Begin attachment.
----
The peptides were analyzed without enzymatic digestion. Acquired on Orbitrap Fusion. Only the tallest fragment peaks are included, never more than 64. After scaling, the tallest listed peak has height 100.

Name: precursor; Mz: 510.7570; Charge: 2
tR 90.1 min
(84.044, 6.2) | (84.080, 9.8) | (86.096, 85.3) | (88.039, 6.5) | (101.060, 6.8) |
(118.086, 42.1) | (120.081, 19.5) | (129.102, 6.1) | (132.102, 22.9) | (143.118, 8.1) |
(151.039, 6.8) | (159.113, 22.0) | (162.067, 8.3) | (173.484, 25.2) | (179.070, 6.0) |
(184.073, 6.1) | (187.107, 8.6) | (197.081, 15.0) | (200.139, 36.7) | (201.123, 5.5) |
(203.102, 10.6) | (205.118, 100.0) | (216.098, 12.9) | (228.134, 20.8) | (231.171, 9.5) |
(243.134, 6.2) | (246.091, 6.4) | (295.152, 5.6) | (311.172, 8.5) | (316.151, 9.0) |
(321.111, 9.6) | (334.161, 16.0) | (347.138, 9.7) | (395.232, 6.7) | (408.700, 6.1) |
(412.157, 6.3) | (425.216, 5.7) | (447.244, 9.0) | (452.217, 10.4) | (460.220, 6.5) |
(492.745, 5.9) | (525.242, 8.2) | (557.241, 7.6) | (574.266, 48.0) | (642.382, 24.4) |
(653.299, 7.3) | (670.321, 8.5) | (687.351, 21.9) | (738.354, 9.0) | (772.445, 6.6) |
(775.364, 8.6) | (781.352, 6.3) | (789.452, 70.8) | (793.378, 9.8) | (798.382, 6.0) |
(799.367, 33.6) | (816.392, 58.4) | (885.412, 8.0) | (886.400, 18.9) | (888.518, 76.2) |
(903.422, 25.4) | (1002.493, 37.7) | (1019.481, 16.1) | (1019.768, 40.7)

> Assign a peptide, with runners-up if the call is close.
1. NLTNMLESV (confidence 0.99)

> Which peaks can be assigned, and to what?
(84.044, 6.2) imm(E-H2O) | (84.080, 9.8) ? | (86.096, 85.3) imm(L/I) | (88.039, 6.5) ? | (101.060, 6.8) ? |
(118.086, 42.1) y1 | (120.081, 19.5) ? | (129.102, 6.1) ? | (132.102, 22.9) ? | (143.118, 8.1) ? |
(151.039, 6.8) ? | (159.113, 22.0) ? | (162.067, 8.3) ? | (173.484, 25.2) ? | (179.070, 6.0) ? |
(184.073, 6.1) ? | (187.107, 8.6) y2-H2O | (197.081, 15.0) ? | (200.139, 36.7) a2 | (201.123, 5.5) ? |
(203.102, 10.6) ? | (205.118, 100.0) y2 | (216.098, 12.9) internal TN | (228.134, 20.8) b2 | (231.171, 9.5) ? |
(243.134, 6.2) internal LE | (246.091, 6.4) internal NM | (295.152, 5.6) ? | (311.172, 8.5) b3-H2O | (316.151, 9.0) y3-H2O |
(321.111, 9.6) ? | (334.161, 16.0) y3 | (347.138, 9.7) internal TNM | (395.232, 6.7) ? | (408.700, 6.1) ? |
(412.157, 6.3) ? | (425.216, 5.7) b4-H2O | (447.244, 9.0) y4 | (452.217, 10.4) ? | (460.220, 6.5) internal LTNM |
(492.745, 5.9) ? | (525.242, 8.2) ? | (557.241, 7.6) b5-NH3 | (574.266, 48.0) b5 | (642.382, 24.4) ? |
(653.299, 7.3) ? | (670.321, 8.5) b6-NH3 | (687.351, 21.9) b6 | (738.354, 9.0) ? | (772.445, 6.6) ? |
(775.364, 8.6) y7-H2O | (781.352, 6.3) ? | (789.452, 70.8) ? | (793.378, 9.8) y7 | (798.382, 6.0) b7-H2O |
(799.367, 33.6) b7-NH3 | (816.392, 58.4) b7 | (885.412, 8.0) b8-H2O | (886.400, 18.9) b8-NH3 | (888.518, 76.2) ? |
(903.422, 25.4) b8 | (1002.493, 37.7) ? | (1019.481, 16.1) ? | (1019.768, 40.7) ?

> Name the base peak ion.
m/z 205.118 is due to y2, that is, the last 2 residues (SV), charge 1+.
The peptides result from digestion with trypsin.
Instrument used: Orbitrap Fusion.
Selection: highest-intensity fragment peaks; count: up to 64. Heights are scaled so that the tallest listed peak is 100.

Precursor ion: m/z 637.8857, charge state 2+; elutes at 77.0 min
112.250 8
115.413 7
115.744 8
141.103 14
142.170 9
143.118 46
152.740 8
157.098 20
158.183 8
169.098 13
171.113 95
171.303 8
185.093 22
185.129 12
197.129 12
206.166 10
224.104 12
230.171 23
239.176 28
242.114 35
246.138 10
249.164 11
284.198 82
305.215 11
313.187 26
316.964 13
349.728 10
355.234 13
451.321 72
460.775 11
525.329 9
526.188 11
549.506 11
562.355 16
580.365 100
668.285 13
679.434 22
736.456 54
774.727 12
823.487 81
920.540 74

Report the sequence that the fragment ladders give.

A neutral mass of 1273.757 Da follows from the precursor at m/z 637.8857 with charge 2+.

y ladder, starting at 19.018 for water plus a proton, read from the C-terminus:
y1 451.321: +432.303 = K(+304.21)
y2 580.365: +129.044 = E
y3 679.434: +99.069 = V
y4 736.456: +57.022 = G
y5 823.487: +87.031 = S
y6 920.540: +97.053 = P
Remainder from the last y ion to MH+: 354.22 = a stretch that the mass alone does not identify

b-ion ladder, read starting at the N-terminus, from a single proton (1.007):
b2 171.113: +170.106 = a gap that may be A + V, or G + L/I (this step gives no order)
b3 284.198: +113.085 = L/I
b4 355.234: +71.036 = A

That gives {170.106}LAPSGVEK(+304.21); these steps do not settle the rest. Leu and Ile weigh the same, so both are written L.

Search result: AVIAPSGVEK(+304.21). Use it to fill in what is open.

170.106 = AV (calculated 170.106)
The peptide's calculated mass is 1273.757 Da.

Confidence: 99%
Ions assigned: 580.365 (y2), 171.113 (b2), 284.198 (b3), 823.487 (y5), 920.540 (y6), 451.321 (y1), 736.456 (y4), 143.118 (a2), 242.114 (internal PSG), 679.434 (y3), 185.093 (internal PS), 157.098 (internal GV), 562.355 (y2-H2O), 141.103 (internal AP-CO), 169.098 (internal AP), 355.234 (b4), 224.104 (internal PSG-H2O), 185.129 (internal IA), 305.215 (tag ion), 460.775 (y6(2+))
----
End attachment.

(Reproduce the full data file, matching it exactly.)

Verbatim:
The peptides were analyzed without enzymatic digestion. Acquired on Orbitrap Fusion. Only the tallest fragment peaks are included, never more than 64. After scaling, the tallest listed peak has height 100.

Name: precursor; Mz: 510.7570; Charge: 2
tR 90.1 min
(84.044, 6.2) | (84.080, 9.8) | (86.096, 85.3) | (88.039, 6.5) | (101.060, 6.8) |
(118.086, 42.1) | (120.081, 19.5) | (129.102, 6.1) | (132.102, 22.9) | (143.118, 8.1) |
(151.039, 6.8) | (159.113, 22.0) | (162.067, 8.3) | (173.484, 25.2) | (179.070, 6.0) |
(184.073, 6.1) | (187.107, 8.6) | (197.081, 15.0) | (200.139, 36.7) | (201.123, 5.5) |
(203.102, 10.6) | (205.118, 100.0) | (216.098, 12.9) | (228.134, 20.8) | (231.171, 9.5) |
(243.134, 6.2) | (246.091, 6.4) | (295.152, 5.6) | (311.172, 8.5) | (316.151, 9.0) |
(321.111, 9.6) | (334.161, 16.0) | (347.138, 9.7) | (395.232, 6.7) | (408.700, 6.1) |
(412.157, 6.3) | (425.216, 5.7) | (447.244, 9.0) | (452.217, 10.4) | (460.220, 6.5) |
(492.745, 5.9) | (525.242, 8.2) | (557.241, 7.6) | (574.266, 48.0) | (642.382, 24.4) |
(653.299, 7.3) | (670.321, 8.5) | (687.351, 21.9) | (738.354, 9.0) | (772.445, 6.6) |
(775.364, 8.6) | (781.352, 6.3) | (789.452, 70.8) | (793.378, 9.8) | (798.382, 6.0) |
(799.367, 33.6) | (816.392, 58.4) | (885.412, 8.0) | (886.400, 18.9) | (888.518, 76.2) |
(903.422, 25.4) | (1002.493, 37.7) | (1019.481, 16.1) | (1019.768, 40.7)

> Assign a peptide, with runners-up if the call is close.
1. NLTNMLESV (confidence 0.99)

> Which peaks can be assigned, and to what?
(84.044, 6.2) imm(E-H2O) | (84.080, 9.8) ? | (86.096, 85.3) imm(L/I) | (88.039, 6.5) ? | (101.060, 6.8) ? |
(118.086, 42.1) y1 | (120.081, 19.5) ? | (129.102, 6.1) ? | (132.102, 22.9) ? | (143.118, 8.1) ? |
(151.039, 6.8) ? | (159.113, 22.0) ? | (162.067, 8.3) ? | (173.484, 25.2) ? | (179.070, 6.0) ? |
(184.073, 6.1) ? | (187.107, 8.6) y2-H2O | (197.081, 15.0) ? | (200.139, 36.7) a2 | (201.123, 5.5) ? |
(203.102, 10.6) ? | (205.118, 100.0) y2 | (216.098, 12.9) internal TN | (228.134, 20.8) b2 | (231.171, 9.5) ? |
(243.134, 6.2) internal LE | (246.091, 6.4) internal NM | (295.152, 5.6) ? | (311.172, 8.5) b3-H2O | (316.151, 9.0) y3-H2O |
(321.111, 9.6) ? | (334.161, 16.0) y3 | (347.138, 9.7) internal TNM | (395.232, 6.7) ? | (408.700, 6.1) ? |
(412.157, 6.3) ? | (425.216, 5.7) b4-H2O | (447.244, 9.0) y4 | (452.217, 10.4) ? | (460.220, 6.5) internal LTNM |
(492.745, 5.9) ? | (525.242, 8.2) ? | (557.241, 7.6) b5-NH3 | (574.266, 48.0) b5 | (642.382, 24.4) ? |
(653.299, 7.3) ? | (670.321, 8.5) b6-NH3 | (687.351, 21.9) b6 | (738.354, 9.0) ? | (772.445, 6.6) ? |
(775.364, 8.6) y7-H2O | (781.352, 6.3) ? | (789.452, 70.8) ? | (793.378, 9.8) y7 | (798.382, 6.0) b7-H2O |
(799.367, 33.6) b7-NH3 | (816.392, 58.4) b7 | (885.412, 8.0) b8-H2O | (886.400, 18.9) b8-NH3 | (888.518, 76.2) ? |
(903.422, 25.4) b8 | (1002.493, 37.7) ? | (1019.481, 16.1) ? | (1019.768, 40.7) ?

> Name the base peak ion.
m/z 205.118 is due to y2, that is, the last 2 residues (SV), charge 1+.
The peptides result from digestion with trypsin.
Instrument used: Orbitrap Fusion.
Selection: highest-intensity fragment peaks; count: up to 64. Heights are scaled so that the tallest listed peak is 100.

Precursor ion: m/z 637.8857, charge state 2+; elutes at 77.0 min
112.250 8
115.413 7
115.744 8
141.103 14
142.170 9
143.118 46
152.740 8
157.098 20
158.183 8
169.098 13
171.113 95
171.303 8
185.093 22
185.129 12
197.129 12
206.166 10
224.104 12
230.171 23
239.176 28
242.114 35
246.138 10
249.164 11
284.198 82
305.215 11
313.187 26
316.964 13
349.728 10
355.234 13
451.321 72
460.775 11
525.329 9
526.188 11
549.506 11
562.355 16
580.365 100
668.285 13
679.434 22
736.456 54
774.727 12
823.487 81
920.540 74

Report the sequence that the fragment ladders give.

A neutral mass of 1273.757 Da follows from the precursor at m/z 637.8857 with charge 2+.

y ladder, starting at 19.018 for water plus a proton, read from the C-terminus:
y1 451.321: +432.303 = K(+304.21)
y2 580.365: +129.044 = E
y3 679.434: +99.069 = V
y4 736.456: +57.022 = G
y5 823.487: +87.031 = S
y6 920.540: +97.053 = P
Remainder from the last y ion to MH+: 354.22 = a stretch that the mass alone does not identify

b-ion ladder, read starting at the N-terminus, from a single proton (1.007):
b2 171.113: +170.106 = a gap that may be A + V, or G + L/I (this step gives no order)
b3 284.198: +113.085 = L/I
b4 355.234: +71.036 = A

That gives {170.106}LAPSGVEK(+304.21); these steps do not settle the rest. Leu and Ile weigh the same, so both are written L.

Search result: AVIAPSGVEK(+304.21). Use it to fill in what is open.

170.106 = AV (calculated 170.106)
The peptide's calculated mass is 1273.757 Da.

Confidence: 99%
Ions assigned: 580.365 (y2), 171.113 (b2), 284.198 (b3), 823.487 (y5), 920.540 (y6), 451.321 (y1), 736.456 (y4), 143.118 (a2), 242.114 (internal PSG), 679.434 (y3), 185.093 (internal PS), 157.098 (internal GV), 562.355 (y2-H2O), 141.103 (internal AP-CO), 169.098 (internal AP), 355.234 (b4), 224.104 (internal PSG-H2O), 185.129 (internal IA), 305.215 (tag ion), 460.775 (y6(2+))